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The quest for intimate citizenship

People who live outside conventional families and couples are...

People who live outside conventional families and couples are being excluded from the rights of full citizenship, new findings from the Birkbeck Institute for Social Research (BISR) show.

Non-conformity, either by choice or chance, to a set of social norms that regulate personal relationships can result in a range of sanctions and difficulties, including exclusion from financial benefits, isolation from families and communities and emotional distress, research found.

The study was undertaken as part of the four-year FEMCIT project, a Europe-wide academic initiative funded by the European Commission to explore the relationship between citizenship and gender equality and how women’s movements have challenged inequality.

The BISR researchers analysed government policies and interviewed women and men living outside normative families in the capital cities of the UK, Norway, Portugal and Bulgaria. They focused on the changing nature of ‘intimate citizenship’; the notion that a person should be free to construct an individual identity and develop close relationships according to personal choice, with the respect, recognition and support of the state and civil society.

They studied the ways in which intimate lives are regulated and shaped by both law and policy and by social interactions between individuals and groups – and how this regulation affects people’s sense of belonging and participation in society.

The final report to the European Commission concluded that full intimate citizenship “remains elusive” and “violations” of intimate citizenship were “widespread” across Europe, particularly for women and members of sexual and ethnic minority groups.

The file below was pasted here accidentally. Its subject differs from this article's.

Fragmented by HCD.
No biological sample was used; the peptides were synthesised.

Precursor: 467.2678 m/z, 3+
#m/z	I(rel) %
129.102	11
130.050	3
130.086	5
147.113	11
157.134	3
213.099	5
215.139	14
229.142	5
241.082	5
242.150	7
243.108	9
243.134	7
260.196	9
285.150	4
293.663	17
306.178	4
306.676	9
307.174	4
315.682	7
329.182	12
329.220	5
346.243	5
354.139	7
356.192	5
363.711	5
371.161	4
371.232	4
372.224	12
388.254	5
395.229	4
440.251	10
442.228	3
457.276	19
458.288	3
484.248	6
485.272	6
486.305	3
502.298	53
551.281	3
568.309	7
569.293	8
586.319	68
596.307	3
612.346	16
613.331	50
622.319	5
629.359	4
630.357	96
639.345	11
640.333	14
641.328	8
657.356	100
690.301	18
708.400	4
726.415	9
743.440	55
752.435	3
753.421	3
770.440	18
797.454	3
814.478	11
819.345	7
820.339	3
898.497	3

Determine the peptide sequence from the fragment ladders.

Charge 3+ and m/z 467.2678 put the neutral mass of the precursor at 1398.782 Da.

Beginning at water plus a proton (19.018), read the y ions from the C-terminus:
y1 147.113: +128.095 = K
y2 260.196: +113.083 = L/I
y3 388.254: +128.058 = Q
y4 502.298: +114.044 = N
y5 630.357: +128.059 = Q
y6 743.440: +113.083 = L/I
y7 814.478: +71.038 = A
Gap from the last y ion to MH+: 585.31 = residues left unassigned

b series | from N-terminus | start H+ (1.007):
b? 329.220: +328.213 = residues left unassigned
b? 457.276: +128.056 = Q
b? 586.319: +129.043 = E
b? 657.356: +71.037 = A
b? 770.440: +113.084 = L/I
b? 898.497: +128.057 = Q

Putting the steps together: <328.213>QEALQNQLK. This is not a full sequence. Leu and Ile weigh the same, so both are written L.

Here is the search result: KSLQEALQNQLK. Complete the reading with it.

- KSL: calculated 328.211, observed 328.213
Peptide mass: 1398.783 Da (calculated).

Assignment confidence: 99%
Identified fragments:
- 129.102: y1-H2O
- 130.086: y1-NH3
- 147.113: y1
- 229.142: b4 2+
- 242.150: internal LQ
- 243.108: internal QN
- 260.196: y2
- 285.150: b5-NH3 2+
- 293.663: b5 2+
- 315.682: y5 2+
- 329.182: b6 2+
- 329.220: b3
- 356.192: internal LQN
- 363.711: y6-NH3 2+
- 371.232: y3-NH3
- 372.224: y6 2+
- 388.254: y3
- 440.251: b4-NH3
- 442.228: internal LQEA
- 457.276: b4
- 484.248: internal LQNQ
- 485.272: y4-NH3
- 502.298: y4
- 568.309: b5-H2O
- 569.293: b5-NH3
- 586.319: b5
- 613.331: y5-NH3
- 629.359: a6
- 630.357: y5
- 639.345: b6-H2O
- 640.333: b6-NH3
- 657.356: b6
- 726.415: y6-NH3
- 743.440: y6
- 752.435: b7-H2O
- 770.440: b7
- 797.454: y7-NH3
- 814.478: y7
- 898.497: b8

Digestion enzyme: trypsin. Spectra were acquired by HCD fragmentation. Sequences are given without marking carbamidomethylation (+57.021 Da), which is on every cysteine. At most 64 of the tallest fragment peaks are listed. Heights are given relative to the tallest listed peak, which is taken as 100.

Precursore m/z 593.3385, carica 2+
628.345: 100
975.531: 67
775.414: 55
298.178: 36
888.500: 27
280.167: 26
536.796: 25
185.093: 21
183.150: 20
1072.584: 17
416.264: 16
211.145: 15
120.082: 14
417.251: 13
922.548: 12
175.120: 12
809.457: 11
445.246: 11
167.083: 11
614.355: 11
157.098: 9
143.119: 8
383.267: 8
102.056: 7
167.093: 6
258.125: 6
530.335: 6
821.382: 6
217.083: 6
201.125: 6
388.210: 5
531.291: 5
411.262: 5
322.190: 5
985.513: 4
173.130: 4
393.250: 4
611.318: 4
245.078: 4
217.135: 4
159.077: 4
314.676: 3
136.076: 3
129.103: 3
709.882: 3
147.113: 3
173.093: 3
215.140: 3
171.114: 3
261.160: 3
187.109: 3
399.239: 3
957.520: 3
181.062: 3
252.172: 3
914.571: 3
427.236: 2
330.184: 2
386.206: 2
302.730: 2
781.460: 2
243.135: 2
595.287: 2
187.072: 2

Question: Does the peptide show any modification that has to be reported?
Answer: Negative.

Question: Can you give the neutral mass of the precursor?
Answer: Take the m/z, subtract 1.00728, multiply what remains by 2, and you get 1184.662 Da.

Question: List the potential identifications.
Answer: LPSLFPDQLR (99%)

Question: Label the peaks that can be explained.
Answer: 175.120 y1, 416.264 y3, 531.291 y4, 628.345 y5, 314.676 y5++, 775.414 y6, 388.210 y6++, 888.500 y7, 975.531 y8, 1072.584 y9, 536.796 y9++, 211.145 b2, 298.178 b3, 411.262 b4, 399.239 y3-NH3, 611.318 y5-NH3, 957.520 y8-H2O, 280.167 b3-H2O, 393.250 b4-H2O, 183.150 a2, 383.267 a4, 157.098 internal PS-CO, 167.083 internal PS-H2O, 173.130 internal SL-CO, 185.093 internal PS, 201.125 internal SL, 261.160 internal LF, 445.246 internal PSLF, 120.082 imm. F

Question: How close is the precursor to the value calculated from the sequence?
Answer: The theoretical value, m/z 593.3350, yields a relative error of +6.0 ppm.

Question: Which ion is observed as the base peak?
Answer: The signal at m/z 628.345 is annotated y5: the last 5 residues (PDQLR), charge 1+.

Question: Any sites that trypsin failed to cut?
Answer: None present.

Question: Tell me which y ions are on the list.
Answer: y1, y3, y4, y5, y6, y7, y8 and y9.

Lead researcher Sasha Roseneil, Professor of Sociology and Social Theory and BISR Director, said: “Politicians traditionally appeal to the archetypal family household of a heterosexual married couple with children yet national statistics show only 22 per cent of households in the UK comprise people living in this family structure.

“Political rhetoric across all parties, especially at election time, tends to revolve around the idea of the traditional ‘hard-working family’ but we really need a discursive shift that reflects the reality that attitudes and ways of living are changing. There are many ways of living – that are meaningful and fulfilling - that are not about the nuclear family or the cohabiting couple.

Professor Roseneil believes her research provides evidence that policies such as offering tax breaks to married couples represent a “retrograde move” in terms of equal opportunities and non-discrimination policies.

She said: “To reward marriages - whether strong, loving and supportive, or unhappy and fragile - at the expense of those who do not have such relationships would be a discriminatory move that would penalise single people, the divorced, widowed and those, who for a range of reasons, are in non-marital relationships, both cohabiting and non-cohabiting.

“Our research highlights the need for policymakers and society to recognise the profound psychological and social effects of promoting particular forms of intimate relationship on people who feel excluded by state and society because they are not in a conventional couple or family.”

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